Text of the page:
FHIR’s development was then overseen by Health Level 7 (HL7), the standards development organization dedicated to digital health interoperability. It continues to evolve with the help of volunteers and HL7 working groups.
FHIR is popular with developers globally. The standard’s open source nature, robust documentation and culture of collaboration contributes to its appeal.
You can find FHIR penetration in countries with health systems at various stages of development. For example, FHIR sees significant use in Brazil, Australia, Europe, Canada and India.
C-CDA, or Consolidated Clinical Document Architecture, is the main alternative to FHIR for patient medical record exports.
C-CDA is an XML-exclusive markup standard, not a complete API. C-CDA exports a patient’s medical history in a way that is difficult to query, and is generally read-only. It defines how documents are encoded, and can be exported - but does not define how they should be transported.
Standardizing digital documents was a significant step to interoperability, and was celebrated by many in health tech. Lessons learned from C-CDA were incorporated into FHIR.
At Particle, we believe FHIR’s connective power will enable long-sought healthcare goals.
As you can see, FHIR is way, way more than a format for data export - it’s a modern API that can keep up with leading consumer apps. FHIR is an evolution of existing standards and a new architecture in its own right.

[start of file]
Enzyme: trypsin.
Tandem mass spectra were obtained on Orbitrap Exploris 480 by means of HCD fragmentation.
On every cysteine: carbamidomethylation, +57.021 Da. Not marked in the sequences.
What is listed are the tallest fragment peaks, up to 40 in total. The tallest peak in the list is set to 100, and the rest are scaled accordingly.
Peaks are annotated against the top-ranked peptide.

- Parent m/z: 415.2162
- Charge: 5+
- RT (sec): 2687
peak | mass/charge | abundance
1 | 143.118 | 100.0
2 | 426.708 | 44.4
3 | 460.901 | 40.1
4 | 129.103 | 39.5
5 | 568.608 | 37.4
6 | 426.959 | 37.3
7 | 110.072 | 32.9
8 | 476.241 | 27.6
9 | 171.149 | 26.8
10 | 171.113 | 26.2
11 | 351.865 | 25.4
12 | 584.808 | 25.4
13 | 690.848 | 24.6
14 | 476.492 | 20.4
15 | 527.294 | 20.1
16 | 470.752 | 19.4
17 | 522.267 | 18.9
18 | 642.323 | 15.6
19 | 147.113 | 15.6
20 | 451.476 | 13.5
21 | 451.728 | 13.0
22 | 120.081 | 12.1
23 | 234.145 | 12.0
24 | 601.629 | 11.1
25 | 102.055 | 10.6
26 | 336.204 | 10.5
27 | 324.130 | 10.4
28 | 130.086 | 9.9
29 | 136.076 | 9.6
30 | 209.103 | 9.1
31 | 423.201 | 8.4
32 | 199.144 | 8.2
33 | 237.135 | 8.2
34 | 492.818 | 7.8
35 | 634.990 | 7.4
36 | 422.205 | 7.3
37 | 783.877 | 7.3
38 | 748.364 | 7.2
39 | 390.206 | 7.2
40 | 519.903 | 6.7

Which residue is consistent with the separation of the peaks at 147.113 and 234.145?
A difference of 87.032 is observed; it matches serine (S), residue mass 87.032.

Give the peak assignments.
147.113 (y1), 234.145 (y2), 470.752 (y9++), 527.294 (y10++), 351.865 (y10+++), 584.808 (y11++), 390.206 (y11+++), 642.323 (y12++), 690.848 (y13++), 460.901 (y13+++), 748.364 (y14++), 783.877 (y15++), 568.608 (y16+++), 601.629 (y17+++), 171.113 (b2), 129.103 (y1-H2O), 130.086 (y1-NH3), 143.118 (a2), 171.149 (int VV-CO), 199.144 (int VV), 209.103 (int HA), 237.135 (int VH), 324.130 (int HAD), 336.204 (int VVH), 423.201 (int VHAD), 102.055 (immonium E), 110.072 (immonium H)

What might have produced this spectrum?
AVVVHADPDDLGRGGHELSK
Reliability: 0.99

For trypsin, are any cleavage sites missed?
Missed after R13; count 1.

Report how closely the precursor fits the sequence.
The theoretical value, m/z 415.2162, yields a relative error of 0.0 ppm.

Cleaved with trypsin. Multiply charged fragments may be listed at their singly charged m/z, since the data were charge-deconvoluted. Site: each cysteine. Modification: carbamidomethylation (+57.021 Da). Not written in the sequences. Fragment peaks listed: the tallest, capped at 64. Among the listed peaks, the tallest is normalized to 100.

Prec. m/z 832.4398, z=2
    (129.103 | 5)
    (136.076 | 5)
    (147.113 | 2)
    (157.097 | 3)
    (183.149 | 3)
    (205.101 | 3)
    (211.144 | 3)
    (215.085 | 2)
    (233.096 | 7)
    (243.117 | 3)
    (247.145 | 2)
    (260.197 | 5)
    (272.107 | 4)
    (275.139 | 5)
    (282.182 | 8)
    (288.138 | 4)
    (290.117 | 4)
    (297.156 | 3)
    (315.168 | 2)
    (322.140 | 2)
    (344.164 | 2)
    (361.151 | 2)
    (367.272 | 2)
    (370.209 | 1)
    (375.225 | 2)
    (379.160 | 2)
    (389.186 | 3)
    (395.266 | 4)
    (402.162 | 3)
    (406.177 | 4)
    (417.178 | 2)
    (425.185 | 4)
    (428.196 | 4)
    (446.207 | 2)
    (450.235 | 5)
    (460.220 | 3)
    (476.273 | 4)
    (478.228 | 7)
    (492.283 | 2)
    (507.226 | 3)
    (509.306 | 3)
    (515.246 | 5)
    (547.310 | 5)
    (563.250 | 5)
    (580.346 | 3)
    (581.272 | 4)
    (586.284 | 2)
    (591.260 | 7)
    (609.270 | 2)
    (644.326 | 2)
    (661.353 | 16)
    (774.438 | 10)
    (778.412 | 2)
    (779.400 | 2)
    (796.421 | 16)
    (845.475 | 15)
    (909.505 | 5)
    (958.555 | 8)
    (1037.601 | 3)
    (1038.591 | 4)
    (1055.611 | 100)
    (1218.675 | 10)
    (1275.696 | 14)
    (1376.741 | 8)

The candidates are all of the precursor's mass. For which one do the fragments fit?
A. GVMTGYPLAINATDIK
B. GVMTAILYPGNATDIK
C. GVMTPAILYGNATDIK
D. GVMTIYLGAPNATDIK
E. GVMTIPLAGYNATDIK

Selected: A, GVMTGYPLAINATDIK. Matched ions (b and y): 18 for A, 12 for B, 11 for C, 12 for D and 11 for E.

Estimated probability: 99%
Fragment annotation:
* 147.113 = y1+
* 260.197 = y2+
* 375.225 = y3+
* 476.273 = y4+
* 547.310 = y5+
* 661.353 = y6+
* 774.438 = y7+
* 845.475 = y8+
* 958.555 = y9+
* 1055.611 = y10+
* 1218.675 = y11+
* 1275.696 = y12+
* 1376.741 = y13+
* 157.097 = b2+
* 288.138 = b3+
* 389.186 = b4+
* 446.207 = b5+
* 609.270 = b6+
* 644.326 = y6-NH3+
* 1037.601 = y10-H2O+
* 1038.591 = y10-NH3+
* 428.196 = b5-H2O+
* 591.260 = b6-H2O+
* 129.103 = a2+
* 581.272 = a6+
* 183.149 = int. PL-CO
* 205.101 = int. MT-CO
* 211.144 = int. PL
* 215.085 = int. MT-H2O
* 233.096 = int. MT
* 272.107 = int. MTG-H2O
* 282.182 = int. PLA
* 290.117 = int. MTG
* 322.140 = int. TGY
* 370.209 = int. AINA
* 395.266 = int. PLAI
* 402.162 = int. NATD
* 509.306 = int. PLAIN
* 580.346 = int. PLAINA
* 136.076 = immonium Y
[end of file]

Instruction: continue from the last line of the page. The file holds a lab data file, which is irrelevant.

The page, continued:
Health tech leaders are using FHIR to build solutions instead of slogging through mismatched data. Patients will be able to control and share their health data from wearables, labs, hospitals. Physicians will be more effective with a complete picture of your health.
FHIR is already helping the health system reach interoperability and #destroythefaxmachine. ⚛️
Particle Health offers two distinct APIs: C-CDA and FHIR. They both offer the same level of unparalleled access to patient health data, but they differ significantly in how they offer access to that data. Let’s dig into Part 3 of our three part miniseries on APIs.
With Particle’s new round of Series B financing, we’re going to pair data access with insights that help health professionals use their patient data in better ways.